Thursday, October 22, 2009

Leadership Lessons

Two of the best leaders I have ever known are my mother and father. My father is a very quiet leader. He takes his time in making a decision. He is very carefully in order to make the decision that will motivate others and move his agenda in a positive direction. He is always very careful to take into consideration others in his decision making. My mother is a leader with spunk, to say the least. She is always very confident in her decisions as her experiences seem to give her a firm background in making good solid decisions. The combination of their leadership styles has strongly influenced me in my leadership roles. While my mother and father are both natural leaders it has been a role that hasn't been one hundred percent comfortable for me.

I have been very fortunate to have some very good friends who have proven to be very influential to me during my struggles with leadership. One of my oldest and dearest friends, Steve, who is a CEO for a hospital once told me a story of an experience he had. To this day that story influences my ability to lead others in my role as a Principal. It's a leadership quality that I struggled with early on but has come to learn the value and importance of it in providing the best school experience for our kids. The story was about a leader who struggled with the desire to be a popular leader rather than holding everyone accountable. His organization was very stagnant, people became satisfied with the status quo, over time people became burned out, and finally the organization failed. I've learned over time that in order to lead others towards greatness that you must be clear, concise and honest with them. I have had more than my fair share of times when my heart was racing, my palms were sweating, and I dreaded having to look someone in the eye and tell them something I knew they did not want to hear. But I have to admit that brutal honesty, challenging others, and holding them accountable to become better has caused others to become better than they ever believed they could become. Had I chosen to not leave my own comfort zone and hold others accountable, they would have never gotten on their journey to become great.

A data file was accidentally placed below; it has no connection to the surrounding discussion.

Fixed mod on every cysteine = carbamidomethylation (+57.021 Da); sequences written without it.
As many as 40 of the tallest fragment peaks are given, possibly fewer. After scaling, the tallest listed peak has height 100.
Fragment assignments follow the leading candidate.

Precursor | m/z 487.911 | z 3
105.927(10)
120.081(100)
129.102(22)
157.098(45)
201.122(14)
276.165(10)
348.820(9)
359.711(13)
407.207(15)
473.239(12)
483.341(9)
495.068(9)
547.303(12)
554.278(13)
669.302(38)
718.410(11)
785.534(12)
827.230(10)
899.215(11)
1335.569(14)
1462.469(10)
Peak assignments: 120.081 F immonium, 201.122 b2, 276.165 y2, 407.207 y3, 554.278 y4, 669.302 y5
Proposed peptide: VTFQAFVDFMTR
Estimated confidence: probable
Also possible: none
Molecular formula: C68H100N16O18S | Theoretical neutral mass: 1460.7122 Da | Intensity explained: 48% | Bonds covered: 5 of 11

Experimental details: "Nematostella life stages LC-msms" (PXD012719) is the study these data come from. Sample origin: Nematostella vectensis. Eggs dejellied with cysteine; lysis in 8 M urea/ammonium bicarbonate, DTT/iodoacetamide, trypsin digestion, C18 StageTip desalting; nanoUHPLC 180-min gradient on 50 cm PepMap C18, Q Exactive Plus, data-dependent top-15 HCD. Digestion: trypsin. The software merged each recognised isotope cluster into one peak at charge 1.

As I mentioned earlier, leadership does not come naturally for me. I still struggle with an area of leadership that frustrates me quite often. I desire harmony! My family members have been the best teachers for me with this leadership lesson. While I want harmony here at my home, Lynette challenges me to think outside the box, Jessica teaches me to look at various perspectives, and Alex teaches me to listen. Now, almost by default I've gotten better at this. Certainly I have a wife, a son, and a daughter that challenges the "harmony" at the Lyddane household, but at schools I have all chiefs and no Indians. So I am challenged and we engage in conflict pretty often at Sutton Elementary School. But once again, this has caused us to reach for greatness. If we didn't challenge one another we wouldn't see the results we see in regards to student success.